The current paper reviews research that has explored the intergenerational effects of the Indian Residential School (IRS) system in Canada, in which Aboriginal children were forced to live at schools where various forms of neglect and abuse were common. Intergenerational IRS trauma continues to undermine the well-being of today’s Aboriginal population, and having a familial history of IRS attendance has also been linked with more frequent contemporary stressor experiences and relatively greater effects of stressors on well-being. It is also suggested that familial IRS attendance across several generations within a family appears to have cumulative effects. Together, these findings provide empirical support for the concept of historical trauma, which takes the perspective that the consequences of numerous and sustained attacks against a group may accumulate over generations and interact with proximal stressors to undermine collective well-being. As much as historical trauma might be linked to pathology, it is not possible to go back in time to assess how previous traumas endured by Aboriginal peoples might be related to subsequent responses to IRS trauma. Nonetheless, the currently available research demonstrating the intergenerational effects of IRSs provides support for the enduring negative consequences of these experiences and the role of historical trauma in contributing to present day disparities in well-being.
Studies have suggested that in African countries, symptoms of cognitive decline are commonly seen as part of “normal ageing” or attributed to supernatural causes. The impact of folk beliefs about causality upon help-seeking is unclear. Likewise, there is a lack of evidence relating to how families cope with living with an older resident with dementia. Our study’s aim was to explore the sociocultural beliefs, understandings, perceptions and behaviours relating to living with dementia in Kintampo, Ghana. We conducted in-depth interviews with a total of 28 people, using a series of case studies among 10 older people living with dementia and their families. Results revealed that symptoms of cognitive impairment were generally linked to inexorable bodily decline understood to be characteristic of “normal” ageing. Stigma was therefore perceived to be non-existent. Whilst managing the costs of care was often a challenge, care-giving was largely accepted as a filial duty, commonly shared among female residents of large compound households. Families experimented with biomedical and traditional medicine for chronic conditions they perceived to be treatable. Our findings suggest that whilst families offer a holistic approach to the needs of older people living with chronic conditions including dementia, health and social policies offer inadequate scaffolding to support this work. In the future, it will be important to develop policy frameworks that acknowledge the continued social and economic potential of older people and strengthen the existing approach of families, optimising the management of non-communicable diseases within primary care.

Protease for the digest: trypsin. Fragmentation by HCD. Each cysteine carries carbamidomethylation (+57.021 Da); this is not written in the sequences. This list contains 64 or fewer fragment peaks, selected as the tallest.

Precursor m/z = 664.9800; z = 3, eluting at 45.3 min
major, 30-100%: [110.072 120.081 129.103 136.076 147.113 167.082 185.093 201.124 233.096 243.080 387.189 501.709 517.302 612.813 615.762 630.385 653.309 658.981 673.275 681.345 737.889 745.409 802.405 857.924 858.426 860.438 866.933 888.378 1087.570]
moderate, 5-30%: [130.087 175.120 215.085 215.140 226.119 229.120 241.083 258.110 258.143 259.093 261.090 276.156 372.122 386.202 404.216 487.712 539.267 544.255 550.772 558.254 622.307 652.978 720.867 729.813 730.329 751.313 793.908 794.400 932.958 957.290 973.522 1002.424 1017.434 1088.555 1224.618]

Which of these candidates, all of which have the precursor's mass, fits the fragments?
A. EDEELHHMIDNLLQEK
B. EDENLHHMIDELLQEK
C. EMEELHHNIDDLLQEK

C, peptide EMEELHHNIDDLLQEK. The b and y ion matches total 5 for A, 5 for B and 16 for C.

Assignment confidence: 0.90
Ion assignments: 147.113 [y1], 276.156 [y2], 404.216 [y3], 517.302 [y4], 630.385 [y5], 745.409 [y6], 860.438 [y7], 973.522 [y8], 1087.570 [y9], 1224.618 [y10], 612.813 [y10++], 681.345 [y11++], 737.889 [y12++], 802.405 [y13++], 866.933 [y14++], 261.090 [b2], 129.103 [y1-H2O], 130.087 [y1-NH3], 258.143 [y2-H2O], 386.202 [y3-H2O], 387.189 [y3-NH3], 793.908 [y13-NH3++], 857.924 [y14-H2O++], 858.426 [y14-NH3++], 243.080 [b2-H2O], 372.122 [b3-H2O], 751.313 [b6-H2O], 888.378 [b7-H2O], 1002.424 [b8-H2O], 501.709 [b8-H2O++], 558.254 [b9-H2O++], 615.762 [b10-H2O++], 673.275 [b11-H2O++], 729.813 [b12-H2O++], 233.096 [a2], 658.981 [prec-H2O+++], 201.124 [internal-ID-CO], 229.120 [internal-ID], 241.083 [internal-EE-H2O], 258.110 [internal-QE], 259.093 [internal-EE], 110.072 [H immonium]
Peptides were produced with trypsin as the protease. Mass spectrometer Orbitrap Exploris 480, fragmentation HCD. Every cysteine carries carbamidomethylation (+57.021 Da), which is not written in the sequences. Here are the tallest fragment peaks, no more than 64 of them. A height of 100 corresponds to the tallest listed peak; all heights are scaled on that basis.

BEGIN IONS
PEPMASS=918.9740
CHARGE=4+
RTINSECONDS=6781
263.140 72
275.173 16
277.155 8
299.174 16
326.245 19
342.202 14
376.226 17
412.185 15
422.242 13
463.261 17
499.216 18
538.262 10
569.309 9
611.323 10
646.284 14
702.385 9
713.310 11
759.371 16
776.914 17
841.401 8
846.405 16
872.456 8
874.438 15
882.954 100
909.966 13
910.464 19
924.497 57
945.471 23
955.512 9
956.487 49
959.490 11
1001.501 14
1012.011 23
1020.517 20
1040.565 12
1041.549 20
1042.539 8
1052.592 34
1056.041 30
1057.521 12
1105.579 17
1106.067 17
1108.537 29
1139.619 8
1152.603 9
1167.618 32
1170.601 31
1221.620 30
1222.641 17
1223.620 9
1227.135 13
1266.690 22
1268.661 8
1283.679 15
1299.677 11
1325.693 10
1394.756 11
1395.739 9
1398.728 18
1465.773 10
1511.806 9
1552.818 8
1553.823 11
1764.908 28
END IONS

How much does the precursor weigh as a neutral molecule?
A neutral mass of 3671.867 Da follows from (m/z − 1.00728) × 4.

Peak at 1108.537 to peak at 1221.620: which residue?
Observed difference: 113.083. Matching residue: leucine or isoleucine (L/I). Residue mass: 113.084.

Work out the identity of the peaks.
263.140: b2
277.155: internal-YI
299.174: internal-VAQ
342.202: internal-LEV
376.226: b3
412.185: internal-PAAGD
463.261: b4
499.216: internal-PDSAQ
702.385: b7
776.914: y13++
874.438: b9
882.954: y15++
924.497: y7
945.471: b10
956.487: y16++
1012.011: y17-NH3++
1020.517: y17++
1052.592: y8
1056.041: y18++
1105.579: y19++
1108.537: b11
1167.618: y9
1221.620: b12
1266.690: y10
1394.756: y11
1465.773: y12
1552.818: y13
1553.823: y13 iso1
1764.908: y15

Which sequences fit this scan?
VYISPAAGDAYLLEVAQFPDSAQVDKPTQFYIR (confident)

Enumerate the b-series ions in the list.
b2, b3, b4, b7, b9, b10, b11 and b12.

Idioms of distress have become a central construct of anthropologists who aspire to understand the languages that individuals of certain sociocultural groups use to express suffering, pain, or illness. Yet, such idioms are never removed from global flows of ideas within biomedicine that influence how cultural idioms are conceived, understood, and expressed. This article proposes a preliminary model of ethnopsychology described by urban Kenyans, which incorporates local (traditional) and global (biomedical) idioms of distress that are both distinct and overlapping in symptomology and experience. This ethnopsychology was generated from analyzing 100 life history narrative interviews among patients seeking care in a public hospital in Nairobi, Kenya, which explicitly probed into how people experienced and expressed the Kiswahili idioms huzuni (roughly translated as sadness or grief) and dhiki (stress or agony) and English terms stress and depression. Kufikiria sana, or “thinking too much”, emerged organically as a powerful cultural idiom and as a symptom or sign of other forms of psychological distress. We propose a preliminary model of ethnopsychology that: 1) highlights social and political factors in driving people to express and experience idioms of distress; 2) reveals how the English terms “stress” and “depression” have been adopted into Kiswahili discourse and potentially have taken on new meaning; 3) suggests that the role of rumination in how people express distress, with increasing severity, is closely linked to the concept of “thinking too much”, and; 4) emphasizes how somatization is central to how people think about psychological suffering.